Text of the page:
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But it gets kids reading! Some thoughts on critical literacy

Goosebumps: Scary House; RL Stine

BUT IT GETS THEM READING!

I’ve used this phrase myself, but what does it actually mean? Or, more importantly, what do we mean when we say it?

It’s a phrase used to excuse what we perceive to be poor quality literature; to imply value in books that would otherwise be dismissed as pulpy, badly written or simply non-canon. It indicates snobbery; it is an apology to the self – a platitude to excuse fiction that doesn’t fit the value system we want to impart. It may not be morally improving, but at least it constitutes practice. But practice at what? Functional literacy – the level of reading comprehension and writing ability necessary to get by day-to-day – might be the go-to excuse. But is that really what we mean?

We want our children to be functionally literate because we want our adults to be functionally literate; because functional literacy is, well, useful. It’s difficult to operate in the world without being able to decipher the intricate squiggles on road signs, on food packaging, in instruction manuals. It’s useful to be able to write a shopping list, to sign our names. Functional literacy helps us apply for jobs and mortgages. It helps us navigate from A to B. The intricate cognitive processes by which we decipher the random marks on a page and assign them meaning are second nature to most of us; we read all the time, and we read without thinking about it. Read the rest of this entry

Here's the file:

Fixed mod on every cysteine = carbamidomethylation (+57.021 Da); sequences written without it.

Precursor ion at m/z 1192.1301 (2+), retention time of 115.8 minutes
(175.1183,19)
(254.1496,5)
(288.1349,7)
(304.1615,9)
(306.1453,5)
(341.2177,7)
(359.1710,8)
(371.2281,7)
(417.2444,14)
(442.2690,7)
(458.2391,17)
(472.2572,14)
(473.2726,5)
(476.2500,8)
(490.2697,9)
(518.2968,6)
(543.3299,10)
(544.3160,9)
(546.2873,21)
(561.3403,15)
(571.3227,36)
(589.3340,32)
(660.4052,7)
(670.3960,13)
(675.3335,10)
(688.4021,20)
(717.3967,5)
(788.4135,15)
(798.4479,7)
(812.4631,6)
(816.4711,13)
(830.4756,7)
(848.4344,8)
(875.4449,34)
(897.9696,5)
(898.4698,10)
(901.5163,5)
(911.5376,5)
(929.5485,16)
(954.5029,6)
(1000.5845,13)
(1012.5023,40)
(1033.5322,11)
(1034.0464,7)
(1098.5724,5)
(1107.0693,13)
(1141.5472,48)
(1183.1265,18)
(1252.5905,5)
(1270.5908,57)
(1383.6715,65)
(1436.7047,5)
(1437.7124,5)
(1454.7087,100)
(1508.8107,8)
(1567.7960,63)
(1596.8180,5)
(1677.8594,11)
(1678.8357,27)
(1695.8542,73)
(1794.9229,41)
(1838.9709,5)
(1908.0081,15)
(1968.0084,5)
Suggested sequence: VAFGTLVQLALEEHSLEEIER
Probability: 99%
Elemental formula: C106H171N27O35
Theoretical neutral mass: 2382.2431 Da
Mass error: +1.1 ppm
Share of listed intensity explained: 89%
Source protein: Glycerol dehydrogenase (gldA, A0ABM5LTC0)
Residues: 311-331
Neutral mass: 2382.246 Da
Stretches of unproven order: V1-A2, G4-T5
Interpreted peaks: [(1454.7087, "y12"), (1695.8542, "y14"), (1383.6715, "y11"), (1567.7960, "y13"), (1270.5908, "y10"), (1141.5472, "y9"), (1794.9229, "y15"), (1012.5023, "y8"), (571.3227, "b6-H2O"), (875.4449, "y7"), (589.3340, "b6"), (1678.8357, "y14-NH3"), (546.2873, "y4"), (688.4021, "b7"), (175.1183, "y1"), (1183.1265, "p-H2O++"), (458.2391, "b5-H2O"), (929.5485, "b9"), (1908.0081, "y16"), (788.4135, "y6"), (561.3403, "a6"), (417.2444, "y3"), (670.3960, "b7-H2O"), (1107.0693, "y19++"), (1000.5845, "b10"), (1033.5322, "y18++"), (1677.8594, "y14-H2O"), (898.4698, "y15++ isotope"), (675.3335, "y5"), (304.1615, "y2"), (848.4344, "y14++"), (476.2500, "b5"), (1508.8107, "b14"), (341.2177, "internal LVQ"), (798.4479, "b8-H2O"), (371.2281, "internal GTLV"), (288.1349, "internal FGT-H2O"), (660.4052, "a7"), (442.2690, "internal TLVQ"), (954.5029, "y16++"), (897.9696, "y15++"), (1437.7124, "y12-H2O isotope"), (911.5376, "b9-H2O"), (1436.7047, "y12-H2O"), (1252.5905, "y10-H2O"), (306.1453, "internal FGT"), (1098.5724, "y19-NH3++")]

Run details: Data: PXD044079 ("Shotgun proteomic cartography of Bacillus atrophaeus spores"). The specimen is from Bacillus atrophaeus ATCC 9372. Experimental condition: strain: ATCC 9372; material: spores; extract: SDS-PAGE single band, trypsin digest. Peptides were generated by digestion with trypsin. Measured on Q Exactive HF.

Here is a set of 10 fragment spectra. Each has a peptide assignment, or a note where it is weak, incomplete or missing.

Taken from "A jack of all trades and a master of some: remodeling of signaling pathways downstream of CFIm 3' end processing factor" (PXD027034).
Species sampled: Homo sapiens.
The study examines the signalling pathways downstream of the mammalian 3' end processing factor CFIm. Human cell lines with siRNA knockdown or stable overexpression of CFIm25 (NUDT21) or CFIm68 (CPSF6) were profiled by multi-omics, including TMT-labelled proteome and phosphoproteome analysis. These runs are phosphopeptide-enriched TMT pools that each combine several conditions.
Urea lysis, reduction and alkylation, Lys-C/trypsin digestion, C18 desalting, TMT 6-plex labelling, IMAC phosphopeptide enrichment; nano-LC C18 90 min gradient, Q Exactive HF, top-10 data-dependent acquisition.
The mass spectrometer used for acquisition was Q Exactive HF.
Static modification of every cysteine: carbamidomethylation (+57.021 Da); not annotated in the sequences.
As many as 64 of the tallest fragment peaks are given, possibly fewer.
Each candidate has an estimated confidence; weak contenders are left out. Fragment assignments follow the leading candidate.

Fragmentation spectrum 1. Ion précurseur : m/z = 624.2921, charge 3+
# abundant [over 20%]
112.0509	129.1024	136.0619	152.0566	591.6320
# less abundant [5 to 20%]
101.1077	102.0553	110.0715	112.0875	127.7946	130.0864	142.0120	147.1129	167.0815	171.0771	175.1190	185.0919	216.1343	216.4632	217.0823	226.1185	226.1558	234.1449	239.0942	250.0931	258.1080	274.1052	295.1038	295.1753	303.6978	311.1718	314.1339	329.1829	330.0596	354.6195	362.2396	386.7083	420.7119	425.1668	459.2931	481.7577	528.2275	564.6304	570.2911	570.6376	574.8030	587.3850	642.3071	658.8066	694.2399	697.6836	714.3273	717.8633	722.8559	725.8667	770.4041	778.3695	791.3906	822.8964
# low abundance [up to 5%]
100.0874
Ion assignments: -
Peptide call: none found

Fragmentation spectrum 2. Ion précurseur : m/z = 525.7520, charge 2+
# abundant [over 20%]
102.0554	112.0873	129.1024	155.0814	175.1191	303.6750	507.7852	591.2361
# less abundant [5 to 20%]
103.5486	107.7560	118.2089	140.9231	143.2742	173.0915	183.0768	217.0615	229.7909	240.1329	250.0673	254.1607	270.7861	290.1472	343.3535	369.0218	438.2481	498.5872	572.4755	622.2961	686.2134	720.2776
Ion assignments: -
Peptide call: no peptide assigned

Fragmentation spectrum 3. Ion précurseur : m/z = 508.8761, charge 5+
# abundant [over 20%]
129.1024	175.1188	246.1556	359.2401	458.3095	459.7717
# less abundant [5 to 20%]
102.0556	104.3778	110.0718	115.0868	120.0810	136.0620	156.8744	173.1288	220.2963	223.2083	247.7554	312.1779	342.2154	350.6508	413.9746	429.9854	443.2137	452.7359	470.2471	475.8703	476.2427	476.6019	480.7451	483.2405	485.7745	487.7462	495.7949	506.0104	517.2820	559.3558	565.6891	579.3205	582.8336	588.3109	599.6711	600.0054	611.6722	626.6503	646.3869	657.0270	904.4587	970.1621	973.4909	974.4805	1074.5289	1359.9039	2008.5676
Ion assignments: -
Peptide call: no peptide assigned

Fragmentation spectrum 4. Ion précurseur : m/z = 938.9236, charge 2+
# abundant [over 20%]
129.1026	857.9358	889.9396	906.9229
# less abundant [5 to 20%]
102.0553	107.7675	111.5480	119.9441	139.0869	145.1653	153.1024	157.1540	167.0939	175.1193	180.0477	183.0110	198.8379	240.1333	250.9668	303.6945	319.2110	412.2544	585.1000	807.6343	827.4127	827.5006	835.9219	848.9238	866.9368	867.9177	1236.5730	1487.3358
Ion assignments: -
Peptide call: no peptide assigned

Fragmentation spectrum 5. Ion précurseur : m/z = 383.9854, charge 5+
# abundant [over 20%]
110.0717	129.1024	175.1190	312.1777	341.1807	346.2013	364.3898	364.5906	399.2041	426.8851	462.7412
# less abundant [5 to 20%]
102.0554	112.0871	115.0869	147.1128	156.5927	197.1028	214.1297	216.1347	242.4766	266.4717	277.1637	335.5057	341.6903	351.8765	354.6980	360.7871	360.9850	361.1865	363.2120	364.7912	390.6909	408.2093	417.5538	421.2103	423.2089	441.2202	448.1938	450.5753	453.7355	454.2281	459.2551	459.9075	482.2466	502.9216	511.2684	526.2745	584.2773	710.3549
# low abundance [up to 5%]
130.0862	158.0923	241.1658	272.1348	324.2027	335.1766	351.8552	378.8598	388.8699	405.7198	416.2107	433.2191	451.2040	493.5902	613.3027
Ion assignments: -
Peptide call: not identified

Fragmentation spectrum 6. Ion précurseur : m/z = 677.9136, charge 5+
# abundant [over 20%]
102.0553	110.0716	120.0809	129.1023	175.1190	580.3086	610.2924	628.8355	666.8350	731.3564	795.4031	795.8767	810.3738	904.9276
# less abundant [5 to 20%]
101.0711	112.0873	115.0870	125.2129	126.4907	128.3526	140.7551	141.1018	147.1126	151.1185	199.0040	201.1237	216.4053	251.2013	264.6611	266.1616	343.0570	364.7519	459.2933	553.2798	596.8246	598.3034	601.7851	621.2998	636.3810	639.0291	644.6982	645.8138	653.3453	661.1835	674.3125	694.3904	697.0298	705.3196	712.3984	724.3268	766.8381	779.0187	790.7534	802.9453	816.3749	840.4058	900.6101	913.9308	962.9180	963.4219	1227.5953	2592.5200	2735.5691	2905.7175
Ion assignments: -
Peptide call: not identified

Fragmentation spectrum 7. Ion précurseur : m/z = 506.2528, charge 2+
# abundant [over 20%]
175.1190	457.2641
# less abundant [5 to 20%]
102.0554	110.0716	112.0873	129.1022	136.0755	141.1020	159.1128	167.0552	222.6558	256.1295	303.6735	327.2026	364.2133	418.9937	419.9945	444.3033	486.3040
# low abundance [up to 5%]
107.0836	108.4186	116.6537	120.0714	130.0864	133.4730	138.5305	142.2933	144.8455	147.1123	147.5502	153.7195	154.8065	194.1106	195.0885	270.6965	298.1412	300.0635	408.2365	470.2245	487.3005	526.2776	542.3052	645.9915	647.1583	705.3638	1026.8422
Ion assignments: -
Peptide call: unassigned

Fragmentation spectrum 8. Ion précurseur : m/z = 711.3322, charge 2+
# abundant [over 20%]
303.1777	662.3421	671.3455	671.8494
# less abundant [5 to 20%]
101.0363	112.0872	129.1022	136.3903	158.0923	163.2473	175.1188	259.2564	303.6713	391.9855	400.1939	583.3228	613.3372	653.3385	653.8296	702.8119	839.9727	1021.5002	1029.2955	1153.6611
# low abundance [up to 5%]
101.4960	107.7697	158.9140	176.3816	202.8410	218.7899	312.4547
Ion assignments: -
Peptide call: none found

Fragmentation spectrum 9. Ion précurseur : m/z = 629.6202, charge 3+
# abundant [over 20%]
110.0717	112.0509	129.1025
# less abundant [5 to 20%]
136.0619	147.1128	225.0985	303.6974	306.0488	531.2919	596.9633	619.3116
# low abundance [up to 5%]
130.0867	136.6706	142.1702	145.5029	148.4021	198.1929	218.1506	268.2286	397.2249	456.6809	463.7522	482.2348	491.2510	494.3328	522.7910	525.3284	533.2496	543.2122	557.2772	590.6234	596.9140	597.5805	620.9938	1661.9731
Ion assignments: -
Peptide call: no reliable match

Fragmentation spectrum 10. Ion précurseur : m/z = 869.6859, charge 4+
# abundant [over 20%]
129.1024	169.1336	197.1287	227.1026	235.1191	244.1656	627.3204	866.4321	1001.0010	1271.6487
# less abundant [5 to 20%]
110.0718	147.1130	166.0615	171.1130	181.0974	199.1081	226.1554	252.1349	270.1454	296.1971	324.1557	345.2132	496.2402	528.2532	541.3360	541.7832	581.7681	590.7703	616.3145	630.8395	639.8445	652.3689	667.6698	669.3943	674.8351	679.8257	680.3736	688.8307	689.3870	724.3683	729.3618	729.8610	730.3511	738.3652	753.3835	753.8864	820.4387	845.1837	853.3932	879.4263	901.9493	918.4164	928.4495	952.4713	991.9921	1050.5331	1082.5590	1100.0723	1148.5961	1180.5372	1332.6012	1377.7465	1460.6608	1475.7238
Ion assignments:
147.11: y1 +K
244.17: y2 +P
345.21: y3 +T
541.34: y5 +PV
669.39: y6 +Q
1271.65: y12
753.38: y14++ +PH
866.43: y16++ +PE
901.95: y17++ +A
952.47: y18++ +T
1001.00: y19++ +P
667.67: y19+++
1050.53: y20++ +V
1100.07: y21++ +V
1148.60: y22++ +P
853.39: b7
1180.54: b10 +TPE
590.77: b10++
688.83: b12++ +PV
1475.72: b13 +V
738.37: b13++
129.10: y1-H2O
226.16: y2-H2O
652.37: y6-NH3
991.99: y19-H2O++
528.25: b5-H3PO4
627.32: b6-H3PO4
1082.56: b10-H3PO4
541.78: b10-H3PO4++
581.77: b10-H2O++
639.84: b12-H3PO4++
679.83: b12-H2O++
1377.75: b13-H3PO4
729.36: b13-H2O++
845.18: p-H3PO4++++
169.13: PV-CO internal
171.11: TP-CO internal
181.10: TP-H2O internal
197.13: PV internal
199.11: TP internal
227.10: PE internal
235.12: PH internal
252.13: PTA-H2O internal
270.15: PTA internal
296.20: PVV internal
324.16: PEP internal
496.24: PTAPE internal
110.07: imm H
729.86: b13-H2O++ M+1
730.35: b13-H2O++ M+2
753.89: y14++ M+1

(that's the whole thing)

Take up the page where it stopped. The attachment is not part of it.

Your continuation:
Feminism for early starters – More Traditional Folk and Fairy Tales

My last post on this subject was so popular that I felt I had to bring you more. So here we are: three more traditional fairy and folk tales with a feminist message.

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99 Problems but a witch ain’t one (or, Harry Potter is a guilty pleasure)

First, a disclaimer. I’ve read all the Harry Potter novels, I’ve seen six of the movies (and I’m reserving Half-Blood Prince pt1 until I can watch it back-to-back with Half-Blood Prince pt 2). I’m not a (capital F) Fan, but I enjoyed the series; I didn’t cry when Dobby died, but I did go ‘aaaaww’ a bit.

As a subset of the bildungsroman the school story is well placed to both mirror and lead readers own growth into maturity, and Harry Potter does this well if not faultlessly. The series has got a lot going for it. Briefly:

  • The lampooning of clueless middle-class SOMETHING MUST BE DONE-ism when Hermione Middleton Granger (whose parents are both company directors dentists) sets up Society for the Promotion of Elvish Welfare (SPEW) despite the fact that all but one of the house elves are a) happy with their lot and b) view SPEW as an insult to their race*.
  • Rowling doesn’t keep her protagonists as pre-pubescent, pre-sexual beings througout their time at Hogwarts.
  • People die. From page one of … Philosopher’s Stone to page 607 of …Deathly Hallows people are dying left, right and centre. Because kids are actually pretty able to cope with that.